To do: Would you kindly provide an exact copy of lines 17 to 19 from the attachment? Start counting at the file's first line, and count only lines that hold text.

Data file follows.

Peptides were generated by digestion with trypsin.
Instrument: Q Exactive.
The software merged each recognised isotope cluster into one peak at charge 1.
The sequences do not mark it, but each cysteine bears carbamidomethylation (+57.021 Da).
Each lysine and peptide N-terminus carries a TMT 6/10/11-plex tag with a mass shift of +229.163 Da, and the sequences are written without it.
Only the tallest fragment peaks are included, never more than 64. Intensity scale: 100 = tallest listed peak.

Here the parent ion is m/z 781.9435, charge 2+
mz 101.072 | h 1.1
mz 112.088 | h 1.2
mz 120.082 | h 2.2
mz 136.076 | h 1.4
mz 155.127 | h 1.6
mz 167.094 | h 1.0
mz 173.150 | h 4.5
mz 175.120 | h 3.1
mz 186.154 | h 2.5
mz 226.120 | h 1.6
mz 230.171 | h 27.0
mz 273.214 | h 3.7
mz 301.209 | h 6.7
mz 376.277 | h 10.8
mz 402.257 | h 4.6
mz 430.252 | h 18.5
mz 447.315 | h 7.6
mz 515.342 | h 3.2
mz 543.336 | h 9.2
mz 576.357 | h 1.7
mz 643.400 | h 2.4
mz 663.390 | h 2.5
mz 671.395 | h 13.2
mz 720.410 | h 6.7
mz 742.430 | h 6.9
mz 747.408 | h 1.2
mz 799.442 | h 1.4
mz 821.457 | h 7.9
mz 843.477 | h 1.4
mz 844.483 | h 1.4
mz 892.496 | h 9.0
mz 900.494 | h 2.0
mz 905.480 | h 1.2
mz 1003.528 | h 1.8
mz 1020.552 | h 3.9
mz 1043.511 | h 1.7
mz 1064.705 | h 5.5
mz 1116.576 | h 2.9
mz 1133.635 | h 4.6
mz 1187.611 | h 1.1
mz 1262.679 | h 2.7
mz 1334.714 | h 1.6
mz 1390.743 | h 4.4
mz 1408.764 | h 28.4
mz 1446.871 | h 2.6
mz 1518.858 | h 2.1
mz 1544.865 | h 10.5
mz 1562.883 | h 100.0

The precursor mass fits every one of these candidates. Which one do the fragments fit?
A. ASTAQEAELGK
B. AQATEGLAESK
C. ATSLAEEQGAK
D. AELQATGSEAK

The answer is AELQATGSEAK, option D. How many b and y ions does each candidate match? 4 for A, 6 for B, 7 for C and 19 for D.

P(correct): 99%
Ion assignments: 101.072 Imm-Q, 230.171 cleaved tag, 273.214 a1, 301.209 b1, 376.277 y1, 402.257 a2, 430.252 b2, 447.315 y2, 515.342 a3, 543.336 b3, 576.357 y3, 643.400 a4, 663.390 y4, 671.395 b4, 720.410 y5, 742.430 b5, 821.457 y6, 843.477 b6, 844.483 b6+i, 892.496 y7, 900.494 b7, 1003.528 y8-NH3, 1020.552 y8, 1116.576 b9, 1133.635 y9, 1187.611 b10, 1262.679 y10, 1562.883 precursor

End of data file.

mz 226.120 | h 1.6
mz 230.171 | h 27.0
mz 273.214 | h 3.7